Are you experiencing designer’s block? Having a hard time starting a new project? You aren’t alone. After more than 11 months of designing and programming (which invariably involved numerous successes and failures), many engineers are simply spent. But don’t worry. Just like every other year, new projects are just around the corner. Sooner or later you’ll regain your energy and find yourself back in action. Plus, we’re here to give you a boost. The December issue (Circuit Cellar 269) is packed with projects that are sure to inspire your next flurry of innovation.
Turn to page 16 to learn how Dan Karmann built the “EBikeMeter” Atmel ATmega328-P-based bicycle computer. He details the hardware and firmware, as well as the assembly process. The monitoring/logging system can acquire and display data such as Speed/Distance, Power, and Recent Log Files.
Another interesting project is Joe Pfeiffer’s bell ringer system (p. 26). Although the design is intended for generating sound effects in a theater, you can build a similar system for any number of other uses.
You probably don’t have to be coerced into getting excited about a home control project. Most engineers love them. Check out Scott Weber’s garage door control system (p. 34), which features a MikroElektronika RFid Reader. He built it around a Microchip Technology PIC18F2221.
Once considered a hobby part, Arduino is now implemented in countless innovative ways by professional engineers like Ed Nisley. Read Ed’s article before you start your next Arduino-related project (p. 44). He covers the essential, but often overlooked, topic of the Arduino’s built-in power supply.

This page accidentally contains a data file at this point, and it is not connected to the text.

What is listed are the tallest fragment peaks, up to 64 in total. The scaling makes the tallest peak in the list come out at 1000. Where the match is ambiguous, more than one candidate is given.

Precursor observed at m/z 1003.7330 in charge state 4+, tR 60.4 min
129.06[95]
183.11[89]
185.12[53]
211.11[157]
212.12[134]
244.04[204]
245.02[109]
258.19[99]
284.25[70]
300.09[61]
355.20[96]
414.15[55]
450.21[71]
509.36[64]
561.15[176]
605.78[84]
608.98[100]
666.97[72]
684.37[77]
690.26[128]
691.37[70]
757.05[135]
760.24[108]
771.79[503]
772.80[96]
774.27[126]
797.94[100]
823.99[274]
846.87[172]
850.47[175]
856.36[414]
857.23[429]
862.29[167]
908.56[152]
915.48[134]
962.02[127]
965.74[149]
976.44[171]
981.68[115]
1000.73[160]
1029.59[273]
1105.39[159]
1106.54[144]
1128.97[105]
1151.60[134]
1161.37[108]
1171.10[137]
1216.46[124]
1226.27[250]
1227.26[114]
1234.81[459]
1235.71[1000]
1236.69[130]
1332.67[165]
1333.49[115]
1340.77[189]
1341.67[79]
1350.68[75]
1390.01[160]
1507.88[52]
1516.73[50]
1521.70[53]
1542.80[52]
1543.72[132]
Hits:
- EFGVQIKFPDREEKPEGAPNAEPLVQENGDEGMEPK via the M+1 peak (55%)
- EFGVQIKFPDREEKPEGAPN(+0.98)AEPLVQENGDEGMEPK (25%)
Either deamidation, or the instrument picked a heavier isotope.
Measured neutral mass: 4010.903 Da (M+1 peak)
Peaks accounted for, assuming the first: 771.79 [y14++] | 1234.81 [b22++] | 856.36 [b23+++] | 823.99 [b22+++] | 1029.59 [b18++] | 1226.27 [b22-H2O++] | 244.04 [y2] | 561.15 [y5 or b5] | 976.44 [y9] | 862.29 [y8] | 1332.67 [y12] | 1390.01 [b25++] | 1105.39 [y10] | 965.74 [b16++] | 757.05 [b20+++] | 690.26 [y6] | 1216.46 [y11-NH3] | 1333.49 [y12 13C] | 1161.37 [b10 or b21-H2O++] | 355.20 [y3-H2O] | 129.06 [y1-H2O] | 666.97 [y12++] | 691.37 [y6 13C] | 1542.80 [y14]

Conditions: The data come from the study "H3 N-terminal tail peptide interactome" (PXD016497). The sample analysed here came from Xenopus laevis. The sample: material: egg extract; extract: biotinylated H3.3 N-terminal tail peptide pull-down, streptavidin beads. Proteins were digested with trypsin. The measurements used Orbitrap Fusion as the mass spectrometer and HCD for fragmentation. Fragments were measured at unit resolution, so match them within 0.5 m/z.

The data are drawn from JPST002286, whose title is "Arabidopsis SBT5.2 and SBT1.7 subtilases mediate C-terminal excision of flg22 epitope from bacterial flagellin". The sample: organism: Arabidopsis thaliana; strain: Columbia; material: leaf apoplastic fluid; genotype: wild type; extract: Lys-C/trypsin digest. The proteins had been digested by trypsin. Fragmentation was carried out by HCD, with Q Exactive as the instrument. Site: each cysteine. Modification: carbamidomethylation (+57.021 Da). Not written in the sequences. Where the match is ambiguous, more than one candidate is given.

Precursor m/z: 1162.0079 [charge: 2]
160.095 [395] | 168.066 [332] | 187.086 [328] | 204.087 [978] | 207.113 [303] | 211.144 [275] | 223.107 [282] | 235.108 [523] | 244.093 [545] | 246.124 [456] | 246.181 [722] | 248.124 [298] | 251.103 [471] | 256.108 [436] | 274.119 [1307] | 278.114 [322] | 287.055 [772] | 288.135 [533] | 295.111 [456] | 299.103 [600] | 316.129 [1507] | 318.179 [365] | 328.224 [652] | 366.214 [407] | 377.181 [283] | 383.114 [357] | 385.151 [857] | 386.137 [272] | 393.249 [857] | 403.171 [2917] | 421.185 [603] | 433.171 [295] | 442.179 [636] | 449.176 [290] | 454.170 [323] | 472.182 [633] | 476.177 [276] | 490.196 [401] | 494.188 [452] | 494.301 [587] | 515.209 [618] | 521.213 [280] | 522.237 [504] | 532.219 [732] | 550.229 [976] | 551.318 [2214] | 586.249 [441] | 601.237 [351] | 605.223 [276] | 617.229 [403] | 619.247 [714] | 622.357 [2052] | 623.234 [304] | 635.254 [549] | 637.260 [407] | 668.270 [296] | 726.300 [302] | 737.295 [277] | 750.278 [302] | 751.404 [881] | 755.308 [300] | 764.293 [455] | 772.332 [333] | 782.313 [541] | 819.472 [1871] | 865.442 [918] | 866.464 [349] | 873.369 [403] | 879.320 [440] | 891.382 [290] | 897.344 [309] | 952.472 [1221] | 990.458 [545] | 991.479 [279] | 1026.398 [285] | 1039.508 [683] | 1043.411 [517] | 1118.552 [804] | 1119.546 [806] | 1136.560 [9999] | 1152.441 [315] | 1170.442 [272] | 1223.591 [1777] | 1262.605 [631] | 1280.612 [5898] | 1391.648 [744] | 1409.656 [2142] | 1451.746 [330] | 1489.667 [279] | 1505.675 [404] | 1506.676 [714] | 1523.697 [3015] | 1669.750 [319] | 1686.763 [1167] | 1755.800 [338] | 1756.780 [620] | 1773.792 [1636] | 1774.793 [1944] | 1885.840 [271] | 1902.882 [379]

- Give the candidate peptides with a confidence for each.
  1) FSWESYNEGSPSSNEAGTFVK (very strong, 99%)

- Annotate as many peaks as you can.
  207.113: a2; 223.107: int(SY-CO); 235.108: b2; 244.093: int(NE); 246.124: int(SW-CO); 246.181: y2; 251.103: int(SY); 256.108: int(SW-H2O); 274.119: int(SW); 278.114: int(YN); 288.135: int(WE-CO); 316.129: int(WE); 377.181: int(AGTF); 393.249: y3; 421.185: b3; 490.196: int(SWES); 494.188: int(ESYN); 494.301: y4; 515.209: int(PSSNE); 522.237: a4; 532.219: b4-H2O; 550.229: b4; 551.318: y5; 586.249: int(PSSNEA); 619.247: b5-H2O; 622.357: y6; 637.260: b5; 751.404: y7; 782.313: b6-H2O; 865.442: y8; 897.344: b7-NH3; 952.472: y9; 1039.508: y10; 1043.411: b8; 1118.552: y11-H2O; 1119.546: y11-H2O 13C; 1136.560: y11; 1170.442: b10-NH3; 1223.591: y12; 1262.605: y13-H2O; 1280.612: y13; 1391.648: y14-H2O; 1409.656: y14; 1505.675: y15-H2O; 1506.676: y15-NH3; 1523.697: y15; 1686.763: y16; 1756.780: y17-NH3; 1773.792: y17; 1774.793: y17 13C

Need to extract a signal in a noisy environment? Consider a lock-in amplifier. On page 50, Robert Lacoste describes synchronous detection, which is a useful way to extract a signal.
This month, Bob Japenga continues his series, “Concurrency in Embedded Systems” (p. 58). He covers “the mechanisms to create concurrently in your software through processes and threads.”
On page 64, George Novacek presents the second article in his series, “Product Reliability.” He explains the importance of failure rate data and how to use the information.
Jeff Bachiochi wraps up the issue with a article about using heat to power up electronic devices (p. 68). Fire and a Peltier device can save the day when you need to charge a cell phone!
Set aside time to carefully study the prize-winning projects from the Reneas RL78 Green Energy Challenge (p. 30). Among the noteworthy designs are an electrostatic cleaning robot and a solar energy-harvesting system.
Lastly, I want to take the opportunity to thank Steve Ciarcia for bringing the electrical engineering community 25 years of innovative projects, essential content, and industry insight. Since 1988, he’s devoted himself to the pursuit of EE innovation and publishing excellence, and we’re all better off for it. I encourage you to read Steve’s final “Priority Interrupt” editorial on page 80. I’m sure you’ll agree that there’s no better way to begin the next 25 years of innovation than by taking a moment to understand and celebrate our past. Thanks, Steve.